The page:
A string of newly rich real estate developers and private businessmen have been snared in corruption cases after making their fortune in a country where bribing officials is often necessary to get ahead.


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Here today, gone tomorrow

The Hamptons, Nantucket, wherever you build on the edge of the sea, you take your chances.

Real-estate brokers say that oceanfront property remains as desirable as ever, however, buyers will seek a discount if a home doesn’t have a bulkhead along its shoreline to prevent erosion. The barriers are often made from large boulders stacked to form a wall. Environmental regulations ban new bulkheads, increasing their desirability.

“Any oceanfront customer who does not have a real deep dune or a bulkhead for their property is taking a risk,” says Jay Flagg, manager of Prudential Douglas Elliman’s Southampton office. “But buyers self-insure themselves. They have enough money, and they take measures to protect their property.”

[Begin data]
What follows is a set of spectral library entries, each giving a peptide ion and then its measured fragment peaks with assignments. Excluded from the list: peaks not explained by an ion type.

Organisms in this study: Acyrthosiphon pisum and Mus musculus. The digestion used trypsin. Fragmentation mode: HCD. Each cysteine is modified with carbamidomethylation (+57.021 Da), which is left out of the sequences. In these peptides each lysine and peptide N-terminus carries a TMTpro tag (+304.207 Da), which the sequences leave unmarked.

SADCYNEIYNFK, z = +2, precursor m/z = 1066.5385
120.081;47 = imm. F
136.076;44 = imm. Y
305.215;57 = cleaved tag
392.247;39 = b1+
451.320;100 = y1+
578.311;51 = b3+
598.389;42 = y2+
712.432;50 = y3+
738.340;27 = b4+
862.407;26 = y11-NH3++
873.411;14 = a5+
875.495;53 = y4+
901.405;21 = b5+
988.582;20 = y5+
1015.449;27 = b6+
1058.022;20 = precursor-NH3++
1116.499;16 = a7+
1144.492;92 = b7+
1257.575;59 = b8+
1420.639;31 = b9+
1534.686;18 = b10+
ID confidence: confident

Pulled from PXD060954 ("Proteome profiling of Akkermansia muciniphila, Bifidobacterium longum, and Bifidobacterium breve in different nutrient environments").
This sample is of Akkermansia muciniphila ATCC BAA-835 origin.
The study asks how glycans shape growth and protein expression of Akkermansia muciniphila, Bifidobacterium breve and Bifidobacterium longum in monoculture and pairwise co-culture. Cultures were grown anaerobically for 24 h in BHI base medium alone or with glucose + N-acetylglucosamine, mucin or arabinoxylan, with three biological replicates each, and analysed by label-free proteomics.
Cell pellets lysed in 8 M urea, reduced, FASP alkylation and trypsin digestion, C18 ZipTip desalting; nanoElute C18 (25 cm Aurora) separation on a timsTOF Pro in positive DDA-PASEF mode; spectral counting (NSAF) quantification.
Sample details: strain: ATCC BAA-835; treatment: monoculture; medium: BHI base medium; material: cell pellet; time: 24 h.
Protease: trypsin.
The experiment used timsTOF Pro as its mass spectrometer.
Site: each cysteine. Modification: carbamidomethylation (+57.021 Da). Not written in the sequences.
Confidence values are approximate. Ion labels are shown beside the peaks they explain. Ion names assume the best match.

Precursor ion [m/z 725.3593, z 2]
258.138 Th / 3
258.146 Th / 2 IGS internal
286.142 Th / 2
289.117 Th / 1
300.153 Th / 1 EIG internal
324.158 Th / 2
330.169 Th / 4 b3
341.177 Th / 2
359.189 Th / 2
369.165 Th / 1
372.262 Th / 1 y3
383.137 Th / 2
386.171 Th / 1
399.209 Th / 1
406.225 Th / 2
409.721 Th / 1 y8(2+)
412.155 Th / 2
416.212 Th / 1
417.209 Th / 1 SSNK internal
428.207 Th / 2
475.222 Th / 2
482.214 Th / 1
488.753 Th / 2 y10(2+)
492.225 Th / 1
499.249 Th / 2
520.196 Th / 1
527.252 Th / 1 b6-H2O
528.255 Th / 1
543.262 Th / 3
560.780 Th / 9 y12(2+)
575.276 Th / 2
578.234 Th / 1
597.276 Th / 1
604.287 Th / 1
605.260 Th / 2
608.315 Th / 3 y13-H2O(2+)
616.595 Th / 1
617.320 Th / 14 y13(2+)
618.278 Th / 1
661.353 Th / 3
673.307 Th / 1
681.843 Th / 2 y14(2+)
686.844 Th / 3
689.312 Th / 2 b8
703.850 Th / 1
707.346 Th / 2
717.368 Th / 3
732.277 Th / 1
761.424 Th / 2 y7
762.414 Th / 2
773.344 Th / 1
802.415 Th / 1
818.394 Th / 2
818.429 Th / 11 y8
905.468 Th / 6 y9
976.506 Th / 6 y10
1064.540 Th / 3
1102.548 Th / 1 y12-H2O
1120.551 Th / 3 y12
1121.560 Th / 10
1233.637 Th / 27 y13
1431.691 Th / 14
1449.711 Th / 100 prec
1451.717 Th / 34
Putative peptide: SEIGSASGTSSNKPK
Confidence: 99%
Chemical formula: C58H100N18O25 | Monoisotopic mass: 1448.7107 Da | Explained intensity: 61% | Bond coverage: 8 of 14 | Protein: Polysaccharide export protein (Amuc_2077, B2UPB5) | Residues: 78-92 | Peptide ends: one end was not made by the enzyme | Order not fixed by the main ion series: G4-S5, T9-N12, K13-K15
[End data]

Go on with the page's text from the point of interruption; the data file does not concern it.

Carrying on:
You’re probably better off renting.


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Rolling in his (oversized) grave

Wind farm off Chappaquiddick to be approved today.

An Indian tribe that uses the area for sacred rituals that require an unobstructed view of the sunrise has vowed to sue if Mr. Salazar approves the project.

Caedite eos! Novit enim Dominus qui sunt eius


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We’re ruled by morons

The Senate displays, yet again, its ignorance of the financial world. Who are these people, and where did they come from?